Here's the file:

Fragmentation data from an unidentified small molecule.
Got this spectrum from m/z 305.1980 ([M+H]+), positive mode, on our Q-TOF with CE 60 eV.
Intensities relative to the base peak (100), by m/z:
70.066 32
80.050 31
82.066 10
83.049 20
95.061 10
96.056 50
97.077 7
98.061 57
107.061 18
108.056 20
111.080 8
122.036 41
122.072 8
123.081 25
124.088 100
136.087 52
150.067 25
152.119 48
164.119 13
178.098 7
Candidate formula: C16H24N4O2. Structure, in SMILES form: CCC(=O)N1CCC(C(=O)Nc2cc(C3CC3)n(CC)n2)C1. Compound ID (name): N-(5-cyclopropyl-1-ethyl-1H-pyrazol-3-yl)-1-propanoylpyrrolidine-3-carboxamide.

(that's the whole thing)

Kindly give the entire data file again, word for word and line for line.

Fragmentation data from an unidentified small molecule.
Got this spectrum from m/z 305.1980 ([M+H]+), positive mode, on our Q-TOF with CE 60 eV.
Intensities relative to the base peak (100), by m/z:
70.066 32
80.050 31
82.066 10
83.049 20
95.061 10
96.056 50
97.077 7
98.061 57
107.061 18
108.056 20
111.080 8
122.036 41
122.072 8
123.081 25
124.088 100
136.087 52
150.067 25
152.119 48
164.119 13
178.098 7
Candidate formula: C16H24N4O2. Structure, in SMILES form: CCC(=O)N1CCC(C(=O)Nc2cc(C3CC3)n(CC)n2)C1. Compound ID (name): N-(5-cyclopropyl-1-ethyl-1H-pyrazol-3-yl)-1-propanoylpyrrolidine-3-carboxamide.